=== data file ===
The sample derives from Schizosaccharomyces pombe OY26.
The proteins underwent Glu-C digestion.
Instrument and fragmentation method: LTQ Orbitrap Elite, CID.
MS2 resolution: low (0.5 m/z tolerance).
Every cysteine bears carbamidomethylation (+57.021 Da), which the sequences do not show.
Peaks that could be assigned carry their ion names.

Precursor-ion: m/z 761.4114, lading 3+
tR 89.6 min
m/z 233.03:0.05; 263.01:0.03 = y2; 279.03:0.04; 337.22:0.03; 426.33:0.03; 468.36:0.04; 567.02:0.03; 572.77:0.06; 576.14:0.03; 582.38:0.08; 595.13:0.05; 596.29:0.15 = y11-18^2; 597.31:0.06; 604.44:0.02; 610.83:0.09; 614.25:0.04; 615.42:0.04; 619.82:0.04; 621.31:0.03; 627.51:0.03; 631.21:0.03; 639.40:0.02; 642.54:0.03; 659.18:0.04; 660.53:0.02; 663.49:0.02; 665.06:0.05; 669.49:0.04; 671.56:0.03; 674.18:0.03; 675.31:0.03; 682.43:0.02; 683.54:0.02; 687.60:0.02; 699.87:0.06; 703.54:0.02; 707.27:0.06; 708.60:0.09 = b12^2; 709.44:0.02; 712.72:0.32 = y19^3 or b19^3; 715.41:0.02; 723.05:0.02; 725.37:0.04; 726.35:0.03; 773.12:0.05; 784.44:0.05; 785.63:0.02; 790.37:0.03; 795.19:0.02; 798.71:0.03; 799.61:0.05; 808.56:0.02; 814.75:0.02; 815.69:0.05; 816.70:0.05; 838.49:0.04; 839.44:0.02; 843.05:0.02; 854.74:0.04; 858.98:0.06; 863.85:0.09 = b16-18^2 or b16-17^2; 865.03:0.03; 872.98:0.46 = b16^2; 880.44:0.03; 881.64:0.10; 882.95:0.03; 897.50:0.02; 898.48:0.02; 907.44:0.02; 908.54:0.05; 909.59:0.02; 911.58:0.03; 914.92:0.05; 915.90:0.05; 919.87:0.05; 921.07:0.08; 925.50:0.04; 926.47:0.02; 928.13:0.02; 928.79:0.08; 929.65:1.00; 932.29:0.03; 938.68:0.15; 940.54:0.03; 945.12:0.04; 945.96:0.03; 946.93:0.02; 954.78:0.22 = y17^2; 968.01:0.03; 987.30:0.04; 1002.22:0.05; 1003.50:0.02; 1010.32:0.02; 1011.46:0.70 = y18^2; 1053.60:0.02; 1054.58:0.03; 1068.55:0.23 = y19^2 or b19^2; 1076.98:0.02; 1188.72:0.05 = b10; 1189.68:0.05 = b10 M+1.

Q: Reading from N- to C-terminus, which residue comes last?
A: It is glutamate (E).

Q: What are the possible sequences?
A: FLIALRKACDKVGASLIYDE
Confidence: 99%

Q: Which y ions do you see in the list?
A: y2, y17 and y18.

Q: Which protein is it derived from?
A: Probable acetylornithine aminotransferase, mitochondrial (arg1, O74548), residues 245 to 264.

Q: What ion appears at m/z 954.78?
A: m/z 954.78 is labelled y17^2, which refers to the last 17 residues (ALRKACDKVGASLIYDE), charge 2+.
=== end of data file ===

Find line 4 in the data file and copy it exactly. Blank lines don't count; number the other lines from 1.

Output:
MS2 resolution: low (0.5 m/z tolerance).